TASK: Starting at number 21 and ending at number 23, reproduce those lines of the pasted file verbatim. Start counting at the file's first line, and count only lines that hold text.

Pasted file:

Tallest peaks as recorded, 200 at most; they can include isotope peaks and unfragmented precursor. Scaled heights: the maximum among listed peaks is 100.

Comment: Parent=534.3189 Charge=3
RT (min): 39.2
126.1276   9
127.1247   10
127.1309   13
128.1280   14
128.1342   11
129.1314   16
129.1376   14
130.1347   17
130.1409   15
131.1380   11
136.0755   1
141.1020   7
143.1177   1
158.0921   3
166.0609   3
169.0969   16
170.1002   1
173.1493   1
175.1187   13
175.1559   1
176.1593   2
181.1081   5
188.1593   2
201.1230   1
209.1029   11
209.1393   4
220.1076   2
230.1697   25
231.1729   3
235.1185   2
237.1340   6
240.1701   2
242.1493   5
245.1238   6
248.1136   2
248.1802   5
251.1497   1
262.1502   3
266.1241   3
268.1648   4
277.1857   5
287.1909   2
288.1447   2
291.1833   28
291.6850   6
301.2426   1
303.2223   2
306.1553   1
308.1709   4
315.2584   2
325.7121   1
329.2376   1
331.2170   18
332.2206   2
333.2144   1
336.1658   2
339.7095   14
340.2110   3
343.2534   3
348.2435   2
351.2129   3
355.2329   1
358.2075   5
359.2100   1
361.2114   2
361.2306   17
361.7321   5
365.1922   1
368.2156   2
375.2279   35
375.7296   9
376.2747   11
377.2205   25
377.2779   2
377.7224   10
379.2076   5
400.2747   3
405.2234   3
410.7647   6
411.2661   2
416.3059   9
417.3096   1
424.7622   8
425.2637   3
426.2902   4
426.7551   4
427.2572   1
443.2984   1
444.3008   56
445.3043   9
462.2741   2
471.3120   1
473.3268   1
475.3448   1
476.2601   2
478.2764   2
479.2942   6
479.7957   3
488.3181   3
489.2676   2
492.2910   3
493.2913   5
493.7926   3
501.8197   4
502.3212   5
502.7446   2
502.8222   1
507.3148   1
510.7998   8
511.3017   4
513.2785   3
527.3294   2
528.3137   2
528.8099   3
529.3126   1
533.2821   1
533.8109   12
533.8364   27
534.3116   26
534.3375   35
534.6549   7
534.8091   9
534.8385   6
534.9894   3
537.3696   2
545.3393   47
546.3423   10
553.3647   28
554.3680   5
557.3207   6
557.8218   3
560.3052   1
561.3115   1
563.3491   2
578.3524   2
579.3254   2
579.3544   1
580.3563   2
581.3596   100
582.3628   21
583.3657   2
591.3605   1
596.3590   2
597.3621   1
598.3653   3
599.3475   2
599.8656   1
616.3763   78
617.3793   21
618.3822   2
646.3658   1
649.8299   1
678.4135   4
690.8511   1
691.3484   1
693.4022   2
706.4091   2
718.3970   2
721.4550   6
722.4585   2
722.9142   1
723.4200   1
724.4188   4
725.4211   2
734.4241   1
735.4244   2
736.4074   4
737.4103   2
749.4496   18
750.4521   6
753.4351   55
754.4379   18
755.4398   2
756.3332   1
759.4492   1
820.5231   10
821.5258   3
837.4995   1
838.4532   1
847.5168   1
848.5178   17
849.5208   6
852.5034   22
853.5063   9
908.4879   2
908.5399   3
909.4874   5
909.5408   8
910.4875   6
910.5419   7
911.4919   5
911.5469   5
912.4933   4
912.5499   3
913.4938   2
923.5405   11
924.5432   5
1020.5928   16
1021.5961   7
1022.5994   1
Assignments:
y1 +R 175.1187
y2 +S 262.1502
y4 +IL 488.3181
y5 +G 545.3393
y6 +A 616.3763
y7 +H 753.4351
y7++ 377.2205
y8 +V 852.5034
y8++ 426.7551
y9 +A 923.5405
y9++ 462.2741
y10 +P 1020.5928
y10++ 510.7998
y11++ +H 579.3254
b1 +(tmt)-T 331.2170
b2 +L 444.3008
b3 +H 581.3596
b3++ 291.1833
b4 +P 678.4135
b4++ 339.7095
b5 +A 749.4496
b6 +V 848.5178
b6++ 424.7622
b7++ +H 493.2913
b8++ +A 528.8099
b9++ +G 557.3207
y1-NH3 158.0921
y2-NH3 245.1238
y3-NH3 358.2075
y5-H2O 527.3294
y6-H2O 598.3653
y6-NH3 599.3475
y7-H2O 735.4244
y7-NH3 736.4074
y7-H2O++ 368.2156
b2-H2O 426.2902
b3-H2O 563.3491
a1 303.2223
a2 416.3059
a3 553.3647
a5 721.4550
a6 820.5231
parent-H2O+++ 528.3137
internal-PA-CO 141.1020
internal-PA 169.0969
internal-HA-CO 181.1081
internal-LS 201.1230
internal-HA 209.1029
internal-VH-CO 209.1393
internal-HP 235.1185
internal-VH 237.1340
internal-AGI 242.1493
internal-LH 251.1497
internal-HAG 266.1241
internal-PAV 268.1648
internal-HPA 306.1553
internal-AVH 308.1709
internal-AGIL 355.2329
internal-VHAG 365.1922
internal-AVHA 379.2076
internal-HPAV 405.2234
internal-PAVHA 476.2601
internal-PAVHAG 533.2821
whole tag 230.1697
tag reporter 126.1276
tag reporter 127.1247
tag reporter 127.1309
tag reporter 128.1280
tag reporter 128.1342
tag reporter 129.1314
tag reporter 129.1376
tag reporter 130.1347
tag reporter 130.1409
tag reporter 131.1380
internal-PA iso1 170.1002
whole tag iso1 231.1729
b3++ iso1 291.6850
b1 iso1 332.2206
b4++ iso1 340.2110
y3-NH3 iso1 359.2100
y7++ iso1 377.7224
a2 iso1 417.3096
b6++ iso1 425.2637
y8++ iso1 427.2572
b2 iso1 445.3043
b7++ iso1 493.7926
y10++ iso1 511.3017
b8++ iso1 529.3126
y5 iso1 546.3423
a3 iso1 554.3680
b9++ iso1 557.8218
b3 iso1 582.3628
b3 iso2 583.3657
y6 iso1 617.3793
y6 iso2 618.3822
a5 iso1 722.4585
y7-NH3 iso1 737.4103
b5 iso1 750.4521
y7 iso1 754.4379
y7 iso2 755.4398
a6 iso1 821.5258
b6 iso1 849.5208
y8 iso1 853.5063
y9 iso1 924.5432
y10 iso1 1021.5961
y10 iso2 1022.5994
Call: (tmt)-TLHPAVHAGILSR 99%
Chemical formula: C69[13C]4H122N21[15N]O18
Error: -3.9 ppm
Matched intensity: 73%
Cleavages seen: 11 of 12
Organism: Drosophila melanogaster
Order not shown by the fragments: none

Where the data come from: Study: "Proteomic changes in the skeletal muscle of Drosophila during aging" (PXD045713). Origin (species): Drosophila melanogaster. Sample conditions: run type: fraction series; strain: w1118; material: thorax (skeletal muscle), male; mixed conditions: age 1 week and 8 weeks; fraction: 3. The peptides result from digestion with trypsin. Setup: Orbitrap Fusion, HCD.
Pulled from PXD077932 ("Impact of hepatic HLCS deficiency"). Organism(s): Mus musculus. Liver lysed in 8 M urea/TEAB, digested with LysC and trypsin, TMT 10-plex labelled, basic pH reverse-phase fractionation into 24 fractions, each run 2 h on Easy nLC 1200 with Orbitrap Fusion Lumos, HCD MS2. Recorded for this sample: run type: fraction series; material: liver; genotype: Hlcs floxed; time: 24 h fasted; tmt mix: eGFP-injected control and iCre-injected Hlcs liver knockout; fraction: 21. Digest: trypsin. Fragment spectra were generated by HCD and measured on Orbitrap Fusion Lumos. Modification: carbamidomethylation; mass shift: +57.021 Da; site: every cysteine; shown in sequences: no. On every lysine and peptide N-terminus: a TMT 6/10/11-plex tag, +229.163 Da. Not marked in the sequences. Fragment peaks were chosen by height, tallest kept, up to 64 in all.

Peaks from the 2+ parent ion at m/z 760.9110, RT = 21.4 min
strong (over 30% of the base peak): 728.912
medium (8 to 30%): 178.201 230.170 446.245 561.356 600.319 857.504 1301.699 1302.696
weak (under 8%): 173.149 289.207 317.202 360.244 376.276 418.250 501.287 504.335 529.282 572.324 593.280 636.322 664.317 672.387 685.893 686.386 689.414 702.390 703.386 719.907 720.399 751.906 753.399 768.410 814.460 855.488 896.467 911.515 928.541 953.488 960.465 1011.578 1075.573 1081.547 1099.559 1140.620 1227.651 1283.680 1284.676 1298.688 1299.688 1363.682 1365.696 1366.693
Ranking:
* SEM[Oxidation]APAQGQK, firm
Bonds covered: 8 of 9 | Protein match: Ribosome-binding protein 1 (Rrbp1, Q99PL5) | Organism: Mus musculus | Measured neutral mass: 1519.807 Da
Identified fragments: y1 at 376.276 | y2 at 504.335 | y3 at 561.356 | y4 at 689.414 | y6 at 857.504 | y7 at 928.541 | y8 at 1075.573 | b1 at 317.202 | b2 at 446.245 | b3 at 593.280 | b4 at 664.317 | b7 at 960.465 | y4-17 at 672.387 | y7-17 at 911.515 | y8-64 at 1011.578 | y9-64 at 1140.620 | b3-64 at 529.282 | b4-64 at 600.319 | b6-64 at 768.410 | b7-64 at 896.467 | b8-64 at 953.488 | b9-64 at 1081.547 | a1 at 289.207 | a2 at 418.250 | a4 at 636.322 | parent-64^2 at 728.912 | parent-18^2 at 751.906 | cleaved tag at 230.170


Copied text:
173.1493   1
175.1187   13
175.1559   1